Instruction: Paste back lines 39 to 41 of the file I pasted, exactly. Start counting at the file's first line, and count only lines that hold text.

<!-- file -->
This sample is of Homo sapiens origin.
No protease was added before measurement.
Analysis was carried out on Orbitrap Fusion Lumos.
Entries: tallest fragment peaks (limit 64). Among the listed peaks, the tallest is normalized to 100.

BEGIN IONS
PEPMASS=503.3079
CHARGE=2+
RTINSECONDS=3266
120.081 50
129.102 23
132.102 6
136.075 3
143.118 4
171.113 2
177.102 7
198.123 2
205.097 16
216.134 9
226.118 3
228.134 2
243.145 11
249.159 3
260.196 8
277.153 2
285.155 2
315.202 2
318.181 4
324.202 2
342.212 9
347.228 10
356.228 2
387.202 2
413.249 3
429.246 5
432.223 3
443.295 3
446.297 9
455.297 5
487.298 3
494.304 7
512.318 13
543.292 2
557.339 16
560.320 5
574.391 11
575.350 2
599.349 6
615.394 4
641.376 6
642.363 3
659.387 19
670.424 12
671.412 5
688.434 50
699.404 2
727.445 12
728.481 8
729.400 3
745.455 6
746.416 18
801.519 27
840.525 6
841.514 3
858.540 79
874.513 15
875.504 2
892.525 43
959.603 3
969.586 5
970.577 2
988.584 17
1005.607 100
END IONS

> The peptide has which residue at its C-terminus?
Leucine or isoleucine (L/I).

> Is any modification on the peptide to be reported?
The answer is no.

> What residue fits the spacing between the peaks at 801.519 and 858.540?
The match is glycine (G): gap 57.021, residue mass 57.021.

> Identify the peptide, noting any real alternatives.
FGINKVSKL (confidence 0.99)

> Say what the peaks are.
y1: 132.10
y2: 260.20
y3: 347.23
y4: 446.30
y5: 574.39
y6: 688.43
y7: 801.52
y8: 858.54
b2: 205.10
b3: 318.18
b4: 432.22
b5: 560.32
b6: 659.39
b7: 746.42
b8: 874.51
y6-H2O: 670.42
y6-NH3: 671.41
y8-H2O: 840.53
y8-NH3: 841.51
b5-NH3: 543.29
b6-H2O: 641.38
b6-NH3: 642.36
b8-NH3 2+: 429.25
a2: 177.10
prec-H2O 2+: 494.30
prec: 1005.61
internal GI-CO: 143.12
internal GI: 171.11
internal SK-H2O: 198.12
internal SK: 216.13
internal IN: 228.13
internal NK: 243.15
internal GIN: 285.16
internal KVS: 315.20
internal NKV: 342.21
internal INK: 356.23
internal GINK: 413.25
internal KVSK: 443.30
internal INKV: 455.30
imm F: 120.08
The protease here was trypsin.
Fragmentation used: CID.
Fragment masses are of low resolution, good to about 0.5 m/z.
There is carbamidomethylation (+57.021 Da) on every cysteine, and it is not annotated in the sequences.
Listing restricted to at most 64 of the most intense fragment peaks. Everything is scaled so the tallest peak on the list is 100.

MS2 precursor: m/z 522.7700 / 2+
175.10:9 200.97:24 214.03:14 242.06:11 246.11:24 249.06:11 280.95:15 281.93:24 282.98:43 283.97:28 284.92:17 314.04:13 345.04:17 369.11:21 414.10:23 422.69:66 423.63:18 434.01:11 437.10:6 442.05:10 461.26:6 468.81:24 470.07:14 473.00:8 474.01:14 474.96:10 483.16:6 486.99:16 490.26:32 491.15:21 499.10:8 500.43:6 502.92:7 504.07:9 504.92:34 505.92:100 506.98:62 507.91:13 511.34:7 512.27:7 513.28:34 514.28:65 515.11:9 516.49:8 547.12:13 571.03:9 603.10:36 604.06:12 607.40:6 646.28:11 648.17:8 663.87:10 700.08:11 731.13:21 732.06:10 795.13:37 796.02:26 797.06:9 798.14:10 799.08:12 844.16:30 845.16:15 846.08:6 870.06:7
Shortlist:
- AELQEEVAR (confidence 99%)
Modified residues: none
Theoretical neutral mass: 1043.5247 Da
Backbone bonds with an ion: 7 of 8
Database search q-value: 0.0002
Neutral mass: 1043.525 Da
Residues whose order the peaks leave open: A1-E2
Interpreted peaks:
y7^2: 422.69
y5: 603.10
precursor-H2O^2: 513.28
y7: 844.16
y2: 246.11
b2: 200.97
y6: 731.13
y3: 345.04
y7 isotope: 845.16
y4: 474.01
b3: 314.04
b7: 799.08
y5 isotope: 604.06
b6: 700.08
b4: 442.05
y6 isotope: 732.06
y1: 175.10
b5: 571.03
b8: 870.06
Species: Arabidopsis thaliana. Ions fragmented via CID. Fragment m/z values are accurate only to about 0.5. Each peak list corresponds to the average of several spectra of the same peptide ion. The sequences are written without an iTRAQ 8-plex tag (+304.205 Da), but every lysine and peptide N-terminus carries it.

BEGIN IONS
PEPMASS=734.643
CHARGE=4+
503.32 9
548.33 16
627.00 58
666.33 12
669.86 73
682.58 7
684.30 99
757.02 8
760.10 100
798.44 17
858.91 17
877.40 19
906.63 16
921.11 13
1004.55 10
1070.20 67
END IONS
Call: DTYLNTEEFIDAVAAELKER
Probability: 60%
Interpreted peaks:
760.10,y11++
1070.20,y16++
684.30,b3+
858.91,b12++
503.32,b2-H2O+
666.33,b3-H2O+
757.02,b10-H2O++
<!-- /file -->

487.298 3
494.304 7
512.318 13